Aaron Gunner

Created by Gar Anthony Haywood

Shaft he ain’t.

The age of the pissed-off black dude super dick is over.

South Los Angeles black private eye, AARON GUNNER may not be an angel, but he’s a long way from from Ernest Tidyman’s angry, kiss-my-black-ass gumshoe of the 1970s. Not that the righteous anger is non-existent or that racism has suddenly vanished (Hint: it hasn’t), but it’s the 90’s and Aaron’s finding it increasingly difficult to view the world in simple black and white terms. At one pivotal point, he defends a white cop from the wrath of a black mob.

And he’s no badmuthafucker-macho–superstud, either. Gunner is a surprisingly fallible, at times even inept, detective. He can’t even decide if he wants to be a detective or help out his cousin Del, an electrician. And Haywood’s insistence on covering issues ignored by most other detective writers at the time, such as race relations, black militancy, crack (as opposed to cocaine) and urban gangs, make this one of the finest P.I. series of the nineties — well worth checking out.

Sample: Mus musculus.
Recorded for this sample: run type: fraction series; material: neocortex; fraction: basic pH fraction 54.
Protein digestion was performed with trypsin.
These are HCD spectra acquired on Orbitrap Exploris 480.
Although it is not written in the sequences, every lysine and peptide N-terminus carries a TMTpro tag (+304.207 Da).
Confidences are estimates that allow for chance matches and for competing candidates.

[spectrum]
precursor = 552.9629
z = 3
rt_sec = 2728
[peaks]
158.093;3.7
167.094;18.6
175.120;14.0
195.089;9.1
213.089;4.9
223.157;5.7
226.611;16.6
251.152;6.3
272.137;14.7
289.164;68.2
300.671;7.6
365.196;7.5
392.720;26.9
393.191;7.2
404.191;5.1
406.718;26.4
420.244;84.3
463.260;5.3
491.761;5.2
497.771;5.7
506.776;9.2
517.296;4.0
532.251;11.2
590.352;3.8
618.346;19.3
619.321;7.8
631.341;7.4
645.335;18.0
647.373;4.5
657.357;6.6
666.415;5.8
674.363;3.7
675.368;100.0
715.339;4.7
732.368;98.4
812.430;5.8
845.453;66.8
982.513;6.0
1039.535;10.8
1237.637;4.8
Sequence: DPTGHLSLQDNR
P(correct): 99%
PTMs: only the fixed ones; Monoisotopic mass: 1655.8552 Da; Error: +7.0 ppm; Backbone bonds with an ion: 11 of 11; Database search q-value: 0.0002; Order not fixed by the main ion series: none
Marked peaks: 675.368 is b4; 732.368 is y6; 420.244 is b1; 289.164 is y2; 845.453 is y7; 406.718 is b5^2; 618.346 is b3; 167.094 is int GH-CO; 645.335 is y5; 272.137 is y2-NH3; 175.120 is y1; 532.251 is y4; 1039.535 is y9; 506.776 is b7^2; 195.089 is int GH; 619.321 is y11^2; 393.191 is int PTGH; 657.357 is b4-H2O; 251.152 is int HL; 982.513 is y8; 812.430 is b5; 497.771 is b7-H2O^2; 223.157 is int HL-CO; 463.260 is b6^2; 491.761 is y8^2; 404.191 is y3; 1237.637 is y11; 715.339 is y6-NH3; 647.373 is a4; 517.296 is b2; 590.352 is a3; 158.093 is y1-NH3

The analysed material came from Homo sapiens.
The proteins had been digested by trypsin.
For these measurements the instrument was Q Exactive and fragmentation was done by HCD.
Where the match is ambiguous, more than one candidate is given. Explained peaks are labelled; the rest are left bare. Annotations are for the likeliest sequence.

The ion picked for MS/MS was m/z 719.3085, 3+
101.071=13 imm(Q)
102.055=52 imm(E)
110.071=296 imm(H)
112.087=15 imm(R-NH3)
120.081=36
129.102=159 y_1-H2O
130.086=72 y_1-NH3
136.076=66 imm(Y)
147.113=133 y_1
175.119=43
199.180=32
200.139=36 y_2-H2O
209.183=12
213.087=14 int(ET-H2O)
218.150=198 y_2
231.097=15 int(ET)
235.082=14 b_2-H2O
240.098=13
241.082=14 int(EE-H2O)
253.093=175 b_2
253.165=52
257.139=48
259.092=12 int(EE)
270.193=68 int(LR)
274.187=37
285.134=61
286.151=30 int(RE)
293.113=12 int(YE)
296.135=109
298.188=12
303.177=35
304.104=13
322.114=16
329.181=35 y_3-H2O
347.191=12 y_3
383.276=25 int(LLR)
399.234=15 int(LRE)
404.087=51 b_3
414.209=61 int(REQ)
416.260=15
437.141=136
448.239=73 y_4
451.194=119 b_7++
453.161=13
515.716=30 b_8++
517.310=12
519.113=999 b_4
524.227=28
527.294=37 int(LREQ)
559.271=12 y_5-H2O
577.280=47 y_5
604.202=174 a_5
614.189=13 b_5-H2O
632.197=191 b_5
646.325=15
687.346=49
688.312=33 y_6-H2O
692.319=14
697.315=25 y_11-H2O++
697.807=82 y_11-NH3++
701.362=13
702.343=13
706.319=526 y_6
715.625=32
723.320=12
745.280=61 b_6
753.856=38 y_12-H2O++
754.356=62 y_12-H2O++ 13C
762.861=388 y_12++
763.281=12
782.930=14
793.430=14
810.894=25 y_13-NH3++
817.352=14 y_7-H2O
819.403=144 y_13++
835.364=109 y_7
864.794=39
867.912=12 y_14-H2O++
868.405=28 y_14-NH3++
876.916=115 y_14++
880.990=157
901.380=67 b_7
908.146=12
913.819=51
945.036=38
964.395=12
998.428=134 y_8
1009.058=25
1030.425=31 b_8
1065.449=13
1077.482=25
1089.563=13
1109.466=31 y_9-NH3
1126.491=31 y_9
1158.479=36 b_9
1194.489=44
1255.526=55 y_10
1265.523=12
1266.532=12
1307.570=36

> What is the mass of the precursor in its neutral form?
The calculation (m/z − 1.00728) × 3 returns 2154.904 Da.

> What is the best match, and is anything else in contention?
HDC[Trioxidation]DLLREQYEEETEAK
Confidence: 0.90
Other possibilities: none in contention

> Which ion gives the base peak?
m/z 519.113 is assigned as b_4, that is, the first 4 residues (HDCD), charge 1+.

A realistic, well-written contemporary black eye was a long time in coming, but Aaron certainly was worth the wait. Unfortunately, another fine black eye, Walter Mosely’s Easy Rawlins, who worked the same LA turf, came along shortly after and stole much of Aaron’s thunder. But while Easy works the mean streets of the past, Gunner was very much a man of the present.

Author Gar Anthony Haywood, who says his inspiration for Gunner was the old Peter Gunn TV show.  Gunner’s debut, Fear of the Dark, won the 1988 SMP/PWA Best First P.I. Novel Contest, and has been nominated for several mystery awards. He also won a Shamus Awards for Best Short Story in 1998 and 2011 for the Gunner stories “And Pray Nobody Sees You” and “The Lamb Was Sure to Go”.

But after six great novels and a couple of short stories, Haywood let the series end around the close of the millenium. Still, hope springs eternal — a short story popped up in 2010!



  • “And Pray Nobody Sees You” (Spring 1997, MHCMM; also Spooks, Spies & Private Eyes)
  • “It’s Always the Quiet Ones” (Summer 2000, MHCMM)
  • “The Lamb Was Sure to Go” (November 2010, AHMM)
Respectfully submitted by Kevin Burton Smith.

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